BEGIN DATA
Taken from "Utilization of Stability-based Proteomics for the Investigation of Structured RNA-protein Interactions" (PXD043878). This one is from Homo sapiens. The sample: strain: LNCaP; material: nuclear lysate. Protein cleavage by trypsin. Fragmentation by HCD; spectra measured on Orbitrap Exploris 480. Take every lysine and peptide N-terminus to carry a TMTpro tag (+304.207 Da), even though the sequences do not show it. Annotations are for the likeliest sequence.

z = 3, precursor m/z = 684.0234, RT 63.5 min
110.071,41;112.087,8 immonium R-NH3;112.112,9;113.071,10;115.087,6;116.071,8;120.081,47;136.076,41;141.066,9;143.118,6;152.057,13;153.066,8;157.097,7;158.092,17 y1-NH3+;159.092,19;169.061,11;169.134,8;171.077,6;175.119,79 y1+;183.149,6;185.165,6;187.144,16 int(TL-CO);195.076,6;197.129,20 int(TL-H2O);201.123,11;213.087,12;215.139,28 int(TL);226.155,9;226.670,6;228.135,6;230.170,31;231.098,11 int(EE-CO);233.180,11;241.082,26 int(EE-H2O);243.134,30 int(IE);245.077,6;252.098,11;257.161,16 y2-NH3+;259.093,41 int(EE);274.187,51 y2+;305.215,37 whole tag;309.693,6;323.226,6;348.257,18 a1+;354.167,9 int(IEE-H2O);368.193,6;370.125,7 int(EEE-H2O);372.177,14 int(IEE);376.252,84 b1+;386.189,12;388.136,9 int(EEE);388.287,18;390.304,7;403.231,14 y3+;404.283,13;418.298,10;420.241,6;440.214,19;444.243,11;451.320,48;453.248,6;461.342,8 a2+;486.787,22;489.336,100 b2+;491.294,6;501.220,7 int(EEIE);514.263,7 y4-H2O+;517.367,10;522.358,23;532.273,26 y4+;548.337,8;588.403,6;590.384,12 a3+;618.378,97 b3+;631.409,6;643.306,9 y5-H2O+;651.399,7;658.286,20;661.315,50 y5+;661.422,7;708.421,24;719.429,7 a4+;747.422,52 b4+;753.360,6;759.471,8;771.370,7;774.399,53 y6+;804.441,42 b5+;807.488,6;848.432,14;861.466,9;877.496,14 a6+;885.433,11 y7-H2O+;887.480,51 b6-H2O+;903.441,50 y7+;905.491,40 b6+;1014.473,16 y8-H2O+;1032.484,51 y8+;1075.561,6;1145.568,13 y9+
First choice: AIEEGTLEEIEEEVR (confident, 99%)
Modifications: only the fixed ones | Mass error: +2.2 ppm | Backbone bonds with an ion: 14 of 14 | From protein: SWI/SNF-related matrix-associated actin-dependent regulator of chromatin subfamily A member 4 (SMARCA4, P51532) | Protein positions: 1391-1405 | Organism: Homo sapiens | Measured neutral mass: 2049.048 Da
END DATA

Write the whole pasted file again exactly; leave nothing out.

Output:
Taken from "Utilization of Stability-based Proteomics for the Investigation of Structured RNA-protein Interactions" (PXD043878). This one is from Homo sapiens. The sample: strain: LNCaP; material: nuclear lysate. Protein cleavage by trypsin. Fragmentation by HCD; spectra measured on Orbitrap Exploris 480. Take every lysine and peptide N-terminus to carry a TMTpro tag (+304.207 Da), even though the sequences do not show it. Annotations are for the likeliest sequence.

z = 3, precursor m/z = 684.0234, RT 63.5 min
110.071,41;112.087,8 immonium R-NH3;112.112,9;113.071,10;115.087,6;116.071,8;120.081,47;136.076,41;141.066,9;143.118,6;152.057,13;153.066,8;157.097,7;158.092,17 y1-NH3+;159.092,19;169.061,11;169.134,8;171.077,6;175.119,79 y1+;183.149,6;185.165,6;187.144,16 int(TL-CO);195.076,6;197.129,20 int(TL-H2O);201.123,11;213.087,12;215.139,28 int(TL);226.155,9;226.670,6;228.135,6;230.170,31;231.098,11 int(EE-CO);233.180,11;241.082,26 int(EE-H2O);243.134,30 int(IE);245.077,6;252.098,11;257.161,16 y2-NH3+;259.093,41 int(EE);274.187,51 y2+;305.215,37 whole tag;309.693,6;323.226,6;348.257,18 a1+;354.167,9 int(IEE-H2O);368.193,6;370.125,7 int(EEE-H2O);372.177,14 int(IEE);376.252,84 b1+;386.189,12;388.136,9 int(EEE);388.287,18;390.304,7;403.231,14 y3+;404.283,13;418.298,10;420.241,6;440.214,19;444.243,11;451.320,48;453.248,6;461.342,8 a2+;486.787,22;489.336,100 b2+;491.294,6;501.220,7 int(EEIE);514.263,7 y4-H2O+;517.367,10;522.358,23;532.273,26 y4+;548.337,8;588.403,6;590.384,12 a3+;618.378,97 b3+;631.409,6;643.306,9 y5-H2O+;651.399,7;658.286,20;661.315,50 y5+;661.422,7;708.421,24;719.429,7 a4+;747.422,52 b4+;753.360,6;759.471,8;771.370,7;774.399,53 y6+;804.441,42 b5+;807.488,6;848.432,14;861.466,9;877.496,14 a6+;885.433,11 y7-H2O+;887.480,51 b6-H2O+;903.441,50 y7+;905.491,40 b6+;1014.473,16 y8-H2O+;1032.484,51 y8+;1075.561,6;1145.568,13 y9+
First choice: AIEEGTLEEIEEEVR (confident, 99%)
Modifications: only the fixed ones | Mass error: +2.2 ppm | Backbone bonds with an ion: 14 of 14 | From protein: SWI/SNF-related matrix-associated actin-dependent regulator of chromatin subfamily A member 4 (SMARCA4, P51532) | Protein positions: 1391-1405 | Organism: Homo sapiens | Measured neutral mass: 2049.048 Da